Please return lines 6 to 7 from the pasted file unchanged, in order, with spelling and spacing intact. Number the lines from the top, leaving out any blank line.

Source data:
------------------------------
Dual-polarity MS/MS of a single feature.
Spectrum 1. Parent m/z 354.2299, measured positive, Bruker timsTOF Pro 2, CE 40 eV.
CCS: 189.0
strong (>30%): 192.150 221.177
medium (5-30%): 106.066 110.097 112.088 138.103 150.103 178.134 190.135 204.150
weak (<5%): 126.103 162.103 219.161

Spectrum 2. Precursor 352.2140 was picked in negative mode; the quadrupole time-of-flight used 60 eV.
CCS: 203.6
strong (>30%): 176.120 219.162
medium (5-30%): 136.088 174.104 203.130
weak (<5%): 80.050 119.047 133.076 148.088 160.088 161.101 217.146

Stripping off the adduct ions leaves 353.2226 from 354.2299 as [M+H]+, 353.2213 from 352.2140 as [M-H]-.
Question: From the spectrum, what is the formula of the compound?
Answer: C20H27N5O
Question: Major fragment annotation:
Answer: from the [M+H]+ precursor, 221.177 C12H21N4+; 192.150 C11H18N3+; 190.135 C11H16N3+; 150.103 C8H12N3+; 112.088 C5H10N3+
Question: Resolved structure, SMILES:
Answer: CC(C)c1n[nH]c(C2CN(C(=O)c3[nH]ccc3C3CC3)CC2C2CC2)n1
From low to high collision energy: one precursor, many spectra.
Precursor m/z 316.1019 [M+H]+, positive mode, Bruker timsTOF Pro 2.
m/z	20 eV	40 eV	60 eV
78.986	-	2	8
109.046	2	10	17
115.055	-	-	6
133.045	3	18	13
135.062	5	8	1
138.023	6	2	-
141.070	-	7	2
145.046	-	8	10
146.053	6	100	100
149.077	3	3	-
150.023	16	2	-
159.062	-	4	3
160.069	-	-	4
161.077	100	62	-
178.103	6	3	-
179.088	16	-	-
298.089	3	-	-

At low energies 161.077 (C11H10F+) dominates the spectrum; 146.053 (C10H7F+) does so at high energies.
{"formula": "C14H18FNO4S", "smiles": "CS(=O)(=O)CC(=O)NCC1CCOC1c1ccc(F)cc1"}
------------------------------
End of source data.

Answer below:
weak (<5%): 126.103 162.103 219.161

Spectrum 2. Precursor 352.2140 was picked in negative mode; the quadrupole time-of-flight used 60 eV.